Local Resolve of Proxied SSH Host Names

If you need to use one SSH machine to jump over to other hosts, you know the drill. The easiest way is to simply edit ~/.ssh/config and add ProxyJump definitions:

~/.ssh/config
Host tunnel
HostName 192.168.0.1
User myname
IdentityFile ~/.ssh/id_rsa

Host 192.168.1.*
ProxyJump tunnel

Example file above essentially assumes you have your jump point at 192.168.0.1 and you are using it to get into machines in 192.168.1.0/24 network. To go into 192.168.1.100, you would simply use

Terminal
ssh user@192.168.1.100

SSH is then going to use it’s config definitions to connect to tunnel machine first (192.168.0.1) and then to make another connection from that machine to the final destination (192.168.1.100). Easy enough.

However, what if we want names to be resolved too?

If you have DNS or those names defined on your jump point, all is ok. However, what if your jump point is not under your control or you are too lazy to keep /etc/hosts up-to-date on both your local machine and the jump one?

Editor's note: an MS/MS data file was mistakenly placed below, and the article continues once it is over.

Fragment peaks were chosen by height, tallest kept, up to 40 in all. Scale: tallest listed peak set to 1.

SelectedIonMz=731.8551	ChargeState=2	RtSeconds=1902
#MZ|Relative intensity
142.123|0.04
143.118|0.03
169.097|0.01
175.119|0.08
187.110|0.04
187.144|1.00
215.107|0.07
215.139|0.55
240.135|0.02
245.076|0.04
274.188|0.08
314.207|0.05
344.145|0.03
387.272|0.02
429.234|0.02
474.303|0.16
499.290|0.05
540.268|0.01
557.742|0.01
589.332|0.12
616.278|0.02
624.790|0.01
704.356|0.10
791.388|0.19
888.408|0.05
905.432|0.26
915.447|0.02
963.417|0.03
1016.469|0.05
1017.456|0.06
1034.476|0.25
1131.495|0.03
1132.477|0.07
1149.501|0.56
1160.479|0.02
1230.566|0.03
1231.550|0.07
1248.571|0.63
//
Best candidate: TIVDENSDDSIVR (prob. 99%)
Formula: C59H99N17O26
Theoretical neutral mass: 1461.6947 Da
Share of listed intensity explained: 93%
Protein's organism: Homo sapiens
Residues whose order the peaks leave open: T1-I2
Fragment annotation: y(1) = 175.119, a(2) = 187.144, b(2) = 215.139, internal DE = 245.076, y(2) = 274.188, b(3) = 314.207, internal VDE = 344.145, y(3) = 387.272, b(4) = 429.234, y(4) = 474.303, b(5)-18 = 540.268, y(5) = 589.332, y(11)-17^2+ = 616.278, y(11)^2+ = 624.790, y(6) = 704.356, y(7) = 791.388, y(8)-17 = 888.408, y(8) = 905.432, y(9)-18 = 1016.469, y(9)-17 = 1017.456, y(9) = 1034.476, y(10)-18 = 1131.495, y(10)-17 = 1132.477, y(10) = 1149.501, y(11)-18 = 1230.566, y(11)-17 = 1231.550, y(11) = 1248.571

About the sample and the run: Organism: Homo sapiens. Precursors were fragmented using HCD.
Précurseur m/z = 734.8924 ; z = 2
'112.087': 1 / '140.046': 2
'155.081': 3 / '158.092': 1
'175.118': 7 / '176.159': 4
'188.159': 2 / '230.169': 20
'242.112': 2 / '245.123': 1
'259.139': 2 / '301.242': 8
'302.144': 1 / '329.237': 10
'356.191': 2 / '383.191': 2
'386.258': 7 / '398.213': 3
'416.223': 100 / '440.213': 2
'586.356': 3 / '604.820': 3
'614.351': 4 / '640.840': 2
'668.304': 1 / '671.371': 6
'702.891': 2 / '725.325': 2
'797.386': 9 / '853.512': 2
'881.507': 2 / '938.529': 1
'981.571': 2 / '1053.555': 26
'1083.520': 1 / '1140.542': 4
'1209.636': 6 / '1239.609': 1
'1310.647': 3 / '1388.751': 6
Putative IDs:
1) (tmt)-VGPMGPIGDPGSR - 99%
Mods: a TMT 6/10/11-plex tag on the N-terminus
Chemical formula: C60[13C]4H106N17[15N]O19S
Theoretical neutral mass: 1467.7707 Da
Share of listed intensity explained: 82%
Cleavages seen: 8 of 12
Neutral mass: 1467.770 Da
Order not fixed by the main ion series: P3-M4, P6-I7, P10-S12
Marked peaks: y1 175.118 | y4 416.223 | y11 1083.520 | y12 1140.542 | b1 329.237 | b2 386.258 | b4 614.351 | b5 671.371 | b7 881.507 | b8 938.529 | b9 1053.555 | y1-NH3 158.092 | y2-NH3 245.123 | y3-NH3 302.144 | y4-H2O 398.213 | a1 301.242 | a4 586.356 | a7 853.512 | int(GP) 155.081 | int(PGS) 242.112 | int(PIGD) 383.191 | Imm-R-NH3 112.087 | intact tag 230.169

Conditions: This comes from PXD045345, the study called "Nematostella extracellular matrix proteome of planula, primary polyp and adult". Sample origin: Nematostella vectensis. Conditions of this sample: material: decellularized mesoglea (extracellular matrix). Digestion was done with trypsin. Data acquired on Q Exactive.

Well, you will see the following error message:

Terminal
ssh user@myremotehost.internal
ssh: Could not resolve hostname myremotehost.internal: Name or service not know

In that case, you will need ProxyCommand and dig magic in ~/.ssh/config to do local IP resolve.

~/.ssh/config
Host *.internal
ProxyCommand ssh -W "[`dig +short %h`]:%p" tunnel

Example above will locally resolve all IPs for host names ending in .internal before using the resolved IP on the jump host.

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